|P.O. Box 972
Hollywood, California 90078
Buy tickets: http://www.brownpapertickets.com/event/2584741
The ADSLA Committee for Preservation Advocacy is pleased to announce that the Judge Redwine Building has passed its most important step towards Historic Cultural Monument (HCM) designation. At its meeting on February 4, 2016, the Los Angeles Cultural Heritage Commission voted to approve monument status for the building. The ADSLA also wishes to thank our preservation partners the LA Conservancy and Hollywood Heritage who sent letters of support and spoke at the initial hearing in December.
The ownerâ€™s intentions remain unclear and they did not speak at the hearing. The next step in the process is for the Commissionâ€™s approved nomination to go before the Planning and Land Use Management (PLUM) subcommittee of the City Council for approval (sometime in the next 90 days or so). Once approved at PLUM, it will then go before the full council for final approval. Normally at this point, the Commissionâ€™s recommendation is approved as a consent item unless the owner has serious objections. The ADSLA will continue its ongoing outreach efforts with Councilman Oâ€™Farrellâ€™s office to ensure passage.
Which do you think is better, The Thin Man movies with William Powell and Myrna Loy, or the original book by Dashiell Hammett? Join us for a lively discussion on Facebook as we debate the merits of both. The ADSLA Book Club is designed to chat about books onlineâ€”and maybe get together three or four times a year to continue the conversation. We aim to have fun and to choose novels from the Deco Era that reflect the times but are not too â€śed-ju-ma-cational,â€ť as they would have said in the Roaring Twenties. Check us out on Facebook!
Neighborhood Gems Hiding in Plain Sight
Willing Workers 4801-13 Washington Boulevard
Some buildings survive intact, and others are remodeled to an unrecognizable state, but few manage such a neat split as this building at 4801-4813 Washington Boulevard. The front of the building features simple lines and applied arches that look like midcentury modern, but walk around the corner, and wow! A perfectly gorgeous facade by S. Charles Lee, possibly the most celebrated theatre architect in California.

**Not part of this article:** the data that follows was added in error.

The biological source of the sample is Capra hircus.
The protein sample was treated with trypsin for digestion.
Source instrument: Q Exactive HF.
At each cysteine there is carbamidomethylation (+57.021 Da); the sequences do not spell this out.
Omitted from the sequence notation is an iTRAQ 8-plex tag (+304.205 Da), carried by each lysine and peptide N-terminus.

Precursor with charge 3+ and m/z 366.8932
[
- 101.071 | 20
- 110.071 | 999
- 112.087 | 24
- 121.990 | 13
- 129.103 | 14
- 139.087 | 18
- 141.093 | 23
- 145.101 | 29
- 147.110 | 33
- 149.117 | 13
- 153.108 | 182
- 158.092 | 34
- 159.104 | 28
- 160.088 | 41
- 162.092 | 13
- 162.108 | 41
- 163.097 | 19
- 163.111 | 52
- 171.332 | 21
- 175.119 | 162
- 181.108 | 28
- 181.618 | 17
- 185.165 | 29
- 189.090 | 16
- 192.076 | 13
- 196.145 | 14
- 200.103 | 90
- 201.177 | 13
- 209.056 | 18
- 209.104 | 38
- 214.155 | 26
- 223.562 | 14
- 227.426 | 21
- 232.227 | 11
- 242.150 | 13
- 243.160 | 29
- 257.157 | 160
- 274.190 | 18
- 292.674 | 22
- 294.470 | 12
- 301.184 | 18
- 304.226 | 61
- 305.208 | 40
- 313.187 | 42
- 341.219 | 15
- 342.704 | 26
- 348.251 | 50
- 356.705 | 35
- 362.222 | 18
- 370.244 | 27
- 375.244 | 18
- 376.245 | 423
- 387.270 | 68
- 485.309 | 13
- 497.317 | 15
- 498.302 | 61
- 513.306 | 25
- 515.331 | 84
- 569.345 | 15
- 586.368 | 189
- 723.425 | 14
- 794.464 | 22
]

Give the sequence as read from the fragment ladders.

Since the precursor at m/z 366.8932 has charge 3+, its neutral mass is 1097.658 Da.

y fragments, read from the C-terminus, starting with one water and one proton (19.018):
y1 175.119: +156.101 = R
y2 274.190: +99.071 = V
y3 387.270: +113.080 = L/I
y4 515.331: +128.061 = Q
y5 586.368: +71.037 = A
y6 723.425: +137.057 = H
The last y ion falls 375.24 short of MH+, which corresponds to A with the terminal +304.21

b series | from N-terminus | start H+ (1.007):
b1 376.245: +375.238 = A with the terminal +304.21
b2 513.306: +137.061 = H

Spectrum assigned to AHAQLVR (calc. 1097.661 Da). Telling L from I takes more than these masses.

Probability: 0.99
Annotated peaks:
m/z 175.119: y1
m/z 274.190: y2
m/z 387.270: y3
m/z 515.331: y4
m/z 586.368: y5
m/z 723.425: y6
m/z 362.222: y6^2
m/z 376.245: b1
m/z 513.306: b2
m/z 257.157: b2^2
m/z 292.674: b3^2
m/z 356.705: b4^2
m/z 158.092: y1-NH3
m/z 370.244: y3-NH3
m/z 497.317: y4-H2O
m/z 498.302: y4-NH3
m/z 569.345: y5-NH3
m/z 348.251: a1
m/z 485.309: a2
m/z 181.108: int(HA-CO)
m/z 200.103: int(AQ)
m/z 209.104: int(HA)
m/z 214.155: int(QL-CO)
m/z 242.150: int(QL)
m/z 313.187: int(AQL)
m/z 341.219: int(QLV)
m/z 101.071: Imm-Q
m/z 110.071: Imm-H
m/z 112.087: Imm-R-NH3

It was built in 1930 for Trabue Pittman Corporation, and the Los Angeles Times noted that space in the building had been leased to "the F.W. Woolworth Company, International Provision Company, a drug store and two shops." It was obviously a popular destination: In 1931, twenty chain-stores maintained branches on Washington Boulevard between Western and Rimpau.
As a city grows and spreads, so does its need for hospitals, schools and jails. By 1928, the L.A. police chief was pleading for more officers, and Venice had grown large enough to justify its own jail and police station. It opened with little apparent fanfare in 1929, and the cells of the new building at 685 Venice Blvd. began to fill.
The ADSLA is a small, all-volunteer organization and Los Angeles is a big city. Our Preservation Committeeâ€”averaging 4 to 6 peopleâ€”has managed to do a lot with far too little time and manpower, but itâ€™s not enough. If you have good ideas for how to preserve our Deco heritage and are willing to work hard to do it, please email email@example.com.
Our Events Committee, who are responsible for raising the money for everything we do, including our Bricks and Mortar grants to help preserve specific structures, could also use energetic volunteers. Many of our events do not add to ADSLA coffers because they are designed to raise money for a partner organization preserving a specific landmark, but the Events Committee works just as hard on those as they do on fundraisers for the ADSLA.
After learning of the demolition of the Mole-Richardson building located at 900 N. La Brea, our president John Thomas reached out to city officials to determine how this wonderful Art Deco building could be demolished without any public notification or internal review by the Office of Historic preservation.